|Publication number||US5189690 A|
|Application number||US 07/757,036|
|Publication date||Feb 23, 1993|
|Filing date||Sep 9, 1991|
|Priority date||Sep 9, 1991|
|Publication number||07757036, 757036, US 5189690 A, US 5189690A, US-A-5189690, US5189690 A, US5189690A|
|Original Assignee||Ronald Samuel|
|Export Citation||BiBTeX, EndNote, RefMan|
|Patent Citations (7), Referenced by (45), Classifications (18), Legal Events (3)|
|External Links: USPTO, USPTO Assignment, Espacenet|
1. Field of the Invention
The present invention is directed to an orientation assistance device for use during image-intensified fluoroscopic examinations of internal structures and operations thereon. The invention is particularly useful in assisting medical personnel by eliminating disorientation during various medical procedures, accelerating the operation and thereby reducing the radiation exposure time.
2. Description of the Prior Art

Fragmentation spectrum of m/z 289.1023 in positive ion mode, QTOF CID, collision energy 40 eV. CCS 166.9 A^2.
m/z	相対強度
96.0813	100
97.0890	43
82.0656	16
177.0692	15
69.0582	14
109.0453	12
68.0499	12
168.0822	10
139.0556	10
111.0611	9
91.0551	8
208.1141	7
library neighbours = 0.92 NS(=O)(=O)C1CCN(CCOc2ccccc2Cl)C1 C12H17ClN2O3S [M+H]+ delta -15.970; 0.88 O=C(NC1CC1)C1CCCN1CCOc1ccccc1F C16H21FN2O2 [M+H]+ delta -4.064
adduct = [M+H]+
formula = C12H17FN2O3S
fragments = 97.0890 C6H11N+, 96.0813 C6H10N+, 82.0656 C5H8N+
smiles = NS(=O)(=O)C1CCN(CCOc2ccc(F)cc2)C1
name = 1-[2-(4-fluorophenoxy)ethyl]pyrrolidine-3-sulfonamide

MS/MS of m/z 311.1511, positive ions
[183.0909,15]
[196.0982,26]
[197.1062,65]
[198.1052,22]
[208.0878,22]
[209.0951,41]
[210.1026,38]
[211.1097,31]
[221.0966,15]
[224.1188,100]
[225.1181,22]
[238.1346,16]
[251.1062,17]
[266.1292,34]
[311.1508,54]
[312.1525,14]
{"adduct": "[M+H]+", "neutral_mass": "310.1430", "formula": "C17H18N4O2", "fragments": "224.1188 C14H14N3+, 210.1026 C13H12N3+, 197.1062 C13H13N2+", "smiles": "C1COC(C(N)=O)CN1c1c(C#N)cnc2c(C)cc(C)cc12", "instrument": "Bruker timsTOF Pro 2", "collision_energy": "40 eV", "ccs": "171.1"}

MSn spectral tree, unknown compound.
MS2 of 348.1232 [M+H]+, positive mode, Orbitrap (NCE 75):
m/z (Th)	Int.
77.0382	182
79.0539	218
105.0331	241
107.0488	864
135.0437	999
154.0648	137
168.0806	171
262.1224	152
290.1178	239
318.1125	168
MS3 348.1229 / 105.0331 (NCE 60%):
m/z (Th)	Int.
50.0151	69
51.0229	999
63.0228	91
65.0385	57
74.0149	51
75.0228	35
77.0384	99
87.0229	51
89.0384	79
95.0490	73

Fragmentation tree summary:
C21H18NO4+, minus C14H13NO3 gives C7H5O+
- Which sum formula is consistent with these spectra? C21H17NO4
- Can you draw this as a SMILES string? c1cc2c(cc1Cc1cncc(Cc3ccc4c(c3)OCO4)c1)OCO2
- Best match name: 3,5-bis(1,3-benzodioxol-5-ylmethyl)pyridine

One of the most routine x-ray examination procedures is fluoroscopy. The primary functions of the fluoroscope is to provide a visualization of the positioning of internal structures and motion of internal fluids, providing diagnostic information to the operator. Fluoroscopy is commonly used in engineering and related sciences, such as metallurgy, to examine structures, including searching for stress, wear, or flaws in various structures and components. Fluoroscopy is also used extensively in the medical field, supplying continuous information to physicians during medical procedures. It is similarly used in veterinary medicine.
Conventional fluoroscopy generates continuous images of internal structures on a fluoroscopic screen during a prolonged energization of the x-ray tube. With the recent introduction of new technological advances, including the application of computer technology to fluoroscopy and radiography, conventional fluoroscopy is quickly being replaced by image-intensified fluoroscopy. Image-intensified fluoroscopy uses a television monitor to display the image, yielding brighter fluoroscopic images than had previous conventional screens. The image-intensified fluoroscopic equipment is often referred to as a "C-arm," as the radiation source, the image-intensifying receiver and the apparatus connecting them is generally in the shape of a "C."